Here's an interesting read:
I'll quote it in a following post for those who don't want to go to the link.
Here's an interesting read:
I'll quote it in a following post for those who don't want to go to the link.
August 10, 2010
Motorcycle industry in Canada "Bankrupt" says Honda
"Listened to a fascinating presentation here in Cape Breton by Warren Milner, the senior marketing manager for Honda Canada's motorcycle division.
According to Milner, "as far as we're concerned, the motorcycle business (in Canada) is bankrupt. We've hit rock bottom, so now we're going to rebuild."
And he's talking about Honda - the largest motorcycle seller in the country.
The problem for Honda is twofold: It's been selling its motorcycles cheap in order to fight against the recession and the lack of cash out there for a discretionary product like a motorcycles, and its image sucks. Although it's been getting rid of its back inventory at firesale prices for the last year or two, it really hasn't been selling much new 2010 product and isn't making any money.
In fact, although Honda is apparently doing okay globally with its bike sales (thanks mostly to scooters selling in Asia), Milner says that the other three Japanese manufacturers, Yamaha, Suzuki and Kawasaki, "are losing huge money. And projections for the next two years are that they'll lose huge money."
So what's to be done?
Well, the days of cheap sale prices on Honda motorcycles are over for the moment. The inventory's cleared out - just about all its dirt bikes, for example, are now sold and unavailable until next year. Milner says the company just can't afford to keep offering the incentives that have been available because there's no money left to back up the product once it leaves the showroom.
And here's the curious thing with the motorcycle business in North America. With cars, the Japanese reputation is for quality and technology, and customers have been content to pay a little more for that over the Detroit vehicles, which have now caught up and are battling that image. But with motorcycles, people expect Japanese bikes to be cheap, because that's the way it's always been. They'll pay more for Harleys and BMWs and Ducatis and Triumphs because of the lifestyle image associated with them, but in comparison, there really is not much of a lifestyle image associated successfully with any of the Japanese products.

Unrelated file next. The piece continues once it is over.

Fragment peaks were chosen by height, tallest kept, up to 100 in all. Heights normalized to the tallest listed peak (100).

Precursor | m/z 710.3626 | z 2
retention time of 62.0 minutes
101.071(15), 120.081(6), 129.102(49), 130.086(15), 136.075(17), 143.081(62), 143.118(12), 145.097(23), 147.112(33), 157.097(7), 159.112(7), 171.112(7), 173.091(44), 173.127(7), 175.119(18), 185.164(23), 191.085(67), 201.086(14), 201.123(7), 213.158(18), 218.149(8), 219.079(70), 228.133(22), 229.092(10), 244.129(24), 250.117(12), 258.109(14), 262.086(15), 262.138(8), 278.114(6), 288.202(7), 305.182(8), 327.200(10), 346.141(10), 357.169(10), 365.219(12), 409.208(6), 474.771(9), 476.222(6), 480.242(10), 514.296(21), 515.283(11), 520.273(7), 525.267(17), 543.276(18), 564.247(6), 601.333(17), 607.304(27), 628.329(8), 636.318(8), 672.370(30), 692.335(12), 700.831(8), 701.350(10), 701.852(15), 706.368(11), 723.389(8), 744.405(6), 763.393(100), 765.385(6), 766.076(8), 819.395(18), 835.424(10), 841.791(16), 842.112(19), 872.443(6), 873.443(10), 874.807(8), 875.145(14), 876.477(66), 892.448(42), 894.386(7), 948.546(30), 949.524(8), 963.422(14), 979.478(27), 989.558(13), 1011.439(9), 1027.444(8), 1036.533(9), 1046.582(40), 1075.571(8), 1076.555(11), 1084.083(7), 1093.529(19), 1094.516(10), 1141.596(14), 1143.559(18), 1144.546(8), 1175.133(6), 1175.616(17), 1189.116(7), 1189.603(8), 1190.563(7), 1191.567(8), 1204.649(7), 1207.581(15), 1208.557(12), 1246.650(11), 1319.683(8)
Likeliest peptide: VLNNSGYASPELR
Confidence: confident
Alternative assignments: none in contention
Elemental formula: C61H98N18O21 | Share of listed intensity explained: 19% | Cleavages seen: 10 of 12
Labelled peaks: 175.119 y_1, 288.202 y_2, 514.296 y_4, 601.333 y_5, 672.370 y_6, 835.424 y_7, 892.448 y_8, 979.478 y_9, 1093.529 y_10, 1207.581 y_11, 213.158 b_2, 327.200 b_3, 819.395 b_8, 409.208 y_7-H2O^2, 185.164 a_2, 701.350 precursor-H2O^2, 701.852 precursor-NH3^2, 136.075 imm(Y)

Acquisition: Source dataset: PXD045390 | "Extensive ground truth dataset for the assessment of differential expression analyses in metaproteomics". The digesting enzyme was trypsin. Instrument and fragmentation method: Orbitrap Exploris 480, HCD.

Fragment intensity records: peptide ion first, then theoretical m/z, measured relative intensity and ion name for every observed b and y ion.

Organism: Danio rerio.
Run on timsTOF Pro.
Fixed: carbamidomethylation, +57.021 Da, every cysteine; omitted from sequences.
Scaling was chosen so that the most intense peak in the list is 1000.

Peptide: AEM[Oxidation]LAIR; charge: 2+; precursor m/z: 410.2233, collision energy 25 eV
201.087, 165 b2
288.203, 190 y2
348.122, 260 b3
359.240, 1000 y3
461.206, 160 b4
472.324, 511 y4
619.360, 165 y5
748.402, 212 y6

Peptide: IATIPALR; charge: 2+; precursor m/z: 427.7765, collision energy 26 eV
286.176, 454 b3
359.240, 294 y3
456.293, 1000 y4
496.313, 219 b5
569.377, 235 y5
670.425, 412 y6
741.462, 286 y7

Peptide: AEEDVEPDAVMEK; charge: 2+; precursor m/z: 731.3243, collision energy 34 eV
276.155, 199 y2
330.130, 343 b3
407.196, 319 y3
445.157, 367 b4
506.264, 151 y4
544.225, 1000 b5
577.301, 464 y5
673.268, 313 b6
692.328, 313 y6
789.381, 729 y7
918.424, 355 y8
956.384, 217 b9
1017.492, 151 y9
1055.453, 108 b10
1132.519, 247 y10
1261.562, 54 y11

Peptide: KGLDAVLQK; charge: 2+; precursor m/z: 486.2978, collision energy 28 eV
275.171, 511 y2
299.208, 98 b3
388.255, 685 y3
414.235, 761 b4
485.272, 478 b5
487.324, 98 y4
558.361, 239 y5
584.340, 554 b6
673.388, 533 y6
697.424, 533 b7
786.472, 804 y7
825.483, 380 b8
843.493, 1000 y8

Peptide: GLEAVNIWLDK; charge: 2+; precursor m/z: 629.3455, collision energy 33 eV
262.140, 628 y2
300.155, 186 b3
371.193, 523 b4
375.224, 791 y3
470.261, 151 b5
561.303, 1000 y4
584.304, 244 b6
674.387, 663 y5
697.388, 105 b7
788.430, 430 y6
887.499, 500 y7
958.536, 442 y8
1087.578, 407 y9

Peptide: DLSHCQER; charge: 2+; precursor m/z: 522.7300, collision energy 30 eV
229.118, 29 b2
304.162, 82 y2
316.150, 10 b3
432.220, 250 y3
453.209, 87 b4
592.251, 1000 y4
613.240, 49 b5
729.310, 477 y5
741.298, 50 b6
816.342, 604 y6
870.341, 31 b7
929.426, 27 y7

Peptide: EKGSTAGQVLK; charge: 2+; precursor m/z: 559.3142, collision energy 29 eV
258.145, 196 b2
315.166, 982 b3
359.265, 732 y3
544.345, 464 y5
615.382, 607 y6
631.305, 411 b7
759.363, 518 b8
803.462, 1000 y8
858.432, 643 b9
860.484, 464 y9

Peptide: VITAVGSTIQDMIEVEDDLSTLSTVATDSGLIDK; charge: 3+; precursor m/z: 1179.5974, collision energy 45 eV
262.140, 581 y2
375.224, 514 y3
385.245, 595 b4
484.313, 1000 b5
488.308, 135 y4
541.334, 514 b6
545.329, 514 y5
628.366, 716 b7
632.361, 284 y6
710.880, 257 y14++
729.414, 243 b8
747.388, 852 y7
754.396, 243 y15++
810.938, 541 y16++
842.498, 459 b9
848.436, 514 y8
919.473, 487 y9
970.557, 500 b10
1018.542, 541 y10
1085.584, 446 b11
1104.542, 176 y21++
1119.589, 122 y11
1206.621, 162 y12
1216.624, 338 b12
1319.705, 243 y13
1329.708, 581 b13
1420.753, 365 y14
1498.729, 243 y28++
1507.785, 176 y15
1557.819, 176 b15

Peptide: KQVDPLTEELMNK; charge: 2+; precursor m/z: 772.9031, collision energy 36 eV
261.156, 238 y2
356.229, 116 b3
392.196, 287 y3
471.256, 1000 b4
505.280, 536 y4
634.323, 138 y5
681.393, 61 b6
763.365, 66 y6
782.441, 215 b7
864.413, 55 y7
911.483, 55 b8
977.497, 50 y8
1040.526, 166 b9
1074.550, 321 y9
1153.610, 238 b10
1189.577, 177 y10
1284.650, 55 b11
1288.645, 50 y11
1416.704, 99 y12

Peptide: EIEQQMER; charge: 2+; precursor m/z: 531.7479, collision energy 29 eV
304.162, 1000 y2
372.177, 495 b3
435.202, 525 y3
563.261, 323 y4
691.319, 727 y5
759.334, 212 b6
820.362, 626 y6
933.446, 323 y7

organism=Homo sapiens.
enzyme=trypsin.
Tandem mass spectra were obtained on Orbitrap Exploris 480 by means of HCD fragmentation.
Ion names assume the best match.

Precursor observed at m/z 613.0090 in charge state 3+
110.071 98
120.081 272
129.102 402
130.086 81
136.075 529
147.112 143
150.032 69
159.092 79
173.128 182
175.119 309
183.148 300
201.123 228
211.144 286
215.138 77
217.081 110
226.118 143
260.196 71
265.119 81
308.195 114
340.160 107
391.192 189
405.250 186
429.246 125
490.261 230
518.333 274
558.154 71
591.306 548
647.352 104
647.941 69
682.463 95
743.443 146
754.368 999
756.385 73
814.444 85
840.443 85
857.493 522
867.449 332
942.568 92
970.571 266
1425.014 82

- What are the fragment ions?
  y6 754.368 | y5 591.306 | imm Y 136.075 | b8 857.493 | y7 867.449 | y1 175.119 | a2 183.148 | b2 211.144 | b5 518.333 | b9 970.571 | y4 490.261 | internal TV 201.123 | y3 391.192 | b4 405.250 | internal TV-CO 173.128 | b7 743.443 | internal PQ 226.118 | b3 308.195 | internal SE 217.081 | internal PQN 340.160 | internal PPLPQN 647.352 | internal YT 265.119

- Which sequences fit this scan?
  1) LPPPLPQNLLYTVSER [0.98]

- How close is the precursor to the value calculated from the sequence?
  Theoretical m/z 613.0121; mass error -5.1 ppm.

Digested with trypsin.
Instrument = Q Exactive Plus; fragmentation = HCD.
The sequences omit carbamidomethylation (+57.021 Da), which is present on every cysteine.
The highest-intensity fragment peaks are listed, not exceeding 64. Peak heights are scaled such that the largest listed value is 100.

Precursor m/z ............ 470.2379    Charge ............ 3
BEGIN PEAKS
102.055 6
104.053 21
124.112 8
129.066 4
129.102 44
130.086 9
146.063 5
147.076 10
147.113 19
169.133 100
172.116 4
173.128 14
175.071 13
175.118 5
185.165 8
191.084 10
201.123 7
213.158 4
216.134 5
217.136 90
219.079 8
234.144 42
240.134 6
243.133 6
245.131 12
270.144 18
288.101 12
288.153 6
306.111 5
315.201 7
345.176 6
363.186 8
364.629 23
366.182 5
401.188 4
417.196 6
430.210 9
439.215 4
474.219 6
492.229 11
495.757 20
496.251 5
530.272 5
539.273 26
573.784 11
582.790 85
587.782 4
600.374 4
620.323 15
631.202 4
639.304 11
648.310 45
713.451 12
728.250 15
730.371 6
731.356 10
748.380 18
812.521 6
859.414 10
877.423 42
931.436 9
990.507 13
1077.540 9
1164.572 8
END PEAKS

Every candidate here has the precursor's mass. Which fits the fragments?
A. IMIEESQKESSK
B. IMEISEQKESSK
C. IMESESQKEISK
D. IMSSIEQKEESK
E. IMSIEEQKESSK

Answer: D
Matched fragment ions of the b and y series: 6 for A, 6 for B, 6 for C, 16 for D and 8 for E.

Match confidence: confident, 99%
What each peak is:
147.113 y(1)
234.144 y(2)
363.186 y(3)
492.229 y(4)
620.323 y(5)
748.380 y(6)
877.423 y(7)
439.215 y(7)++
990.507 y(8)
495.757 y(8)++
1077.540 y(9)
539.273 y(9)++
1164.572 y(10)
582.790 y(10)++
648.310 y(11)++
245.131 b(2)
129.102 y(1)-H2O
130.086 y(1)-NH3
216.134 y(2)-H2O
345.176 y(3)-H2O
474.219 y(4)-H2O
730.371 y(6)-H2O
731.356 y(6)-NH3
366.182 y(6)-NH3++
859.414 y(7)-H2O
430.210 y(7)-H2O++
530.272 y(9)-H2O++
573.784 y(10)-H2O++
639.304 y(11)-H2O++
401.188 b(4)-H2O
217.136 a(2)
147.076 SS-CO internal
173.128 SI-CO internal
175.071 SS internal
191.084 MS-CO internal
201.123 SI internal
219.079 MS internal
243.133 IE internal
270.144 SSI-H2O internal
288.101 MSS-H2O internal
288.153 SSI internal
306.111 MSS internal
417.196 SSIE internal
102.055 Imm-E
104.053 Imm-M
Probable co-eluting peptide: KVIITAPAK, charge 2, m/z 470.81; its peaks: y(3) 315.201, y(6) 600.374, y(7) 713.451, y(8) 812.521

So now, the MSRP is going to be pretty much what you pay for your new motorcycle. And Milner expects - hopes - the other three Japanese makers will do the same thing.
But in return, there'll be investment in the future. The best-selling bike in Canada right now is the Kawasaki Ninja 250, which is not technically expensive to produce and is bringing a new generation of riders to the street. Right behind it in sales is the Honda CBR 125R, which is aimed directly at young people and novice riders, and can be had for the price of a cheap scooter.
And perhaps most important for Honda, it will be trying to change the reputation of its Powerhouse dealerships, which are considered by many riders to be horrible fancy box stores where a Civic salesman will try to sell you a Shadow.
The Powerhouse principle is that everything in the store is Honda, because the company doesn't like the salespeople in multiline dealerships selling customers anything but Hondas, which happens whenever one of its rivals decides to boost the incentive that week for a particular motorcycle. But motorcyclists like to buy bikes from other motorcyclists, and they don't like stores that have cars on display on the other side of the showroom (though this seems to work okay for BMW - different breed there).